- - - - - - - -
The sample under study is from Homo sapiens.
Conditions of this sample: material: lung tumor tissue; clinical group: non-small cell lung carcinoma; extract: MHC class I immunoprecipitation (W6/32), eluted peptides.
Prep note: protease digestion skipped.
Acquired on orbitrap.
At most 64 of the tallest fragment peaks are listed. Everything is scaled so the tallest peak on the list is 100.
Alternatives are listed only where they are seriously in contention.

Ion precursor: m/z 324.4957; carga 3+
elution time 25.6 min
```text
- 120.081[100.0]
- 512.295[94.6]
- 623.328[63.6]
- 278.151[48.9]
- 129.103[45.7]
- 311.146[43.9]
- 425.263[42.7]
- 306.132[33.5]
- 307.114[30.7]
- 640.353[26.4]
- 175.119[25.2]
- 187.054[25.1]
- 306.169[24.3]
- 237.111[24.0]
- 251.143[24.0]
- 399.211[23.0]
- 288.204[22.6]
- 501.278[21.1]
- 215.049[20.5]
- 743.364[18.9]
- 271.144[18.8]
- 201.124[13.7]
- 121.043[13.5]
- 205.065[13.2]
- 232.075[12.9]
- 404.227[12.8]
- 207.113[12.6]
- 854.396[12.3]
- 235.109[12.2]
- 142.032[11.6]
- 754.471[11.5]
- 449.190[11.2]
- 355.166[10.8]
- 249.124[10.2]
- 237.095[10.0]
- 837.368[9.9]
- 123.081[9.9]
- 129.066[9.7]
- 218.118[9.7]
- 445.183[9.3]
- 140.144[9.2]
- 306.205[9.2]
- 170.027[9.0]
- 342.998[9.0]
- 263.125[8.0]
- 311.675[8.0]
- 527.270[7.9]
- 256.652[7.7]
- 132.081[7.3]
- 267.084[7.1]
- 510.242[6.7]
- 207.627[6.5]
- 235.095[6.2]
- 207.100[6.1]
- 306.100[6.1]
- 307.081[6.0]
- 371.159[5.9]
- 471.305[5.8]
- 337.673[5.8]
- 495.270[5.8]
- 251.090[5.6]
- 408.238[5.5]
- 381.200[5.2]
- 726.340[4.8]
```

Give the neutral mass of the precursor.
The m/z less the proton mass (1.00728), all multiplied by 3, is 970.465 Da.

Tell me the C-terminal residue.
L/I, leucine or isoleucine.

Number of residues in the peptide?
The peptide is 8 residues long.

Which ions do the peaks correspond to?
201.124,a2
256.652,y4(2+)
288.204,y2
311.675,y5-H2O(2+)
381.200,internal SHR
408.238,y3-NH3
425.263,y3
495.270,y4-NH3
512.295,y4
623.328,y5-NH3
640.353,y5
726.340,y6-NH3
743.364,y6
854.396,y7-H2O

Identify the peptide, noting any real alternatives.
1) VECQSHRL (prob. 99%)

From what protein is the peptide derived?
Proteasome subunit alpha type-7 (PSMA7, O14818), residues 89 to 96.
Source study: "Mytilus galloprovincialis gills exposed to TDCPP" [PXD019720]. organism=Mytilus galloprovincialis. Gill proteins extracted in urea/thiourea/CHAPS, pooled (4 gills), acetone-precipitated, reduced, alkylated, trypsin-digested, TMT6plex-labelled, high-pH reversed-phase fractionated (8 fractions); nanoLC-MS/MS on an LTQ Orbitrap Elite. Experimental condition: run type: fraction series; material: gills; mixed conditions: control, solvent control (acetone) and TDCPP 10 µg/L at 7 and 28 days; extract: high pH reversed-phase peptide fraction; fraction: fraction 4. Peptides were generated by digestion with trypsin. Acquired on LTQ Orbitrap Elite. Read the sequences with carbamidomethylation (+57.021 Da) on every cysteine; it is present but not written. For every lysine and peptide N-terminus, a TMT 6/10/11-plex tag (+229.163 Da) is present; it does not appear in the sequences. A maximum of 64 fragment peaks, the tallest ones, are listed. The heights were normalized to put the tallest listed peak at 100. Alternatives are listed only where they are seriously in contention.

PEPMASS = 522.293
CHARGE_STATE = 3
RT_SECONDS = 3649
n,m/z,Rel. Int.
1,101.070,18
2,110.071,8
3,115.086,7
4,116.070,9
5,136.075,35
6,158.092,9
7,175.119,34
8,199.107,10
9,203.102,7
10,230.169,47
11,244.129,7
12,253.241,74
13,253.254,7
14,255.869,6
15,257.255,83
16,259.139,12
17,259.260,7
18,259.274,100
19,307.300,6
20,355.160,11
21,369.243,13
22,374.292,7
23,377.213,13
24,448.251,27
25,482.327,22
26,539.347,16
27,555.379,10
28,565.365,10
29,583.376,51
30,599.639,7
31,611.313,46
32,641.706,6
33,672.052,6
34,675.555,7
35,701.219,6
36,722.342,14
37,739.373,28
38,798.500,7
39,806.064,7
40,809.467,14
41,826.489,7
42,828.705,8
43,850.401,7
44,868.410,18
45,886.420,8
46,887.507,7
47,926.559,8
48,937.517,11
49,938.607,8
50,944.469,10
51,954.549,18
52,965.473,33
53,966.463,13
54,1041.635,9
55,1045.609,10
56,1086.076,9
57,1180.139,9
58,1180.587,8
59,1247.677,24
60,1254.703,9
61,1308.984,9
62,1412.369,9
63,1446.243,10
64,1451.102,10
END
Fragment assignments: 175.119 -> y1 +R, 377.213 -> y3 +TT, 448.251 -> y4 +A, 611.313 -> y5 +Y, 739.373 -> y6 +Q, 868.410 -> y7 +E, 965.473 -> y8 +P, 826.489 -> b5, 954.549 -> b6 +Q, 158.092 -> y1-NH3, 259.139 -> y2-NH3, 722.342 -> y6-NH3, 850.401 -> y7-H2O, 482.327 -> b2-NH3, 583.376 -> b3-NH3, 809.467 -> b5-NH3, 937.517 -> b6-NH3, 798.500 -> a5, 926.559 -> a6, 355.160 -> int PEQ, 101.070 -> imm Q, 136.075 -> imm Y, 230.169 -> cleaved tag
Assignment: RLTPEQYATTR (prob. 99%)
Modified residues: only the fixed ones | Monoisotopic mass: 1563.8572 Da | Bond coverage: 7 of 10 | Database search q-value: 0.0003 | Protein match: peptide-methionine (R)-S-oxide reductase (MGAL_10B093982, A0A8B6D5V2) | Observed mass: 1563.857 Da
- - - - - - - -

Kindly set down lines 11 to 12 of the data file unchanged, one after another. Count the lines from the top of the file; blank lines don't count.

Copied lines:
- 512.295[94.6]
- 623.328[63.6]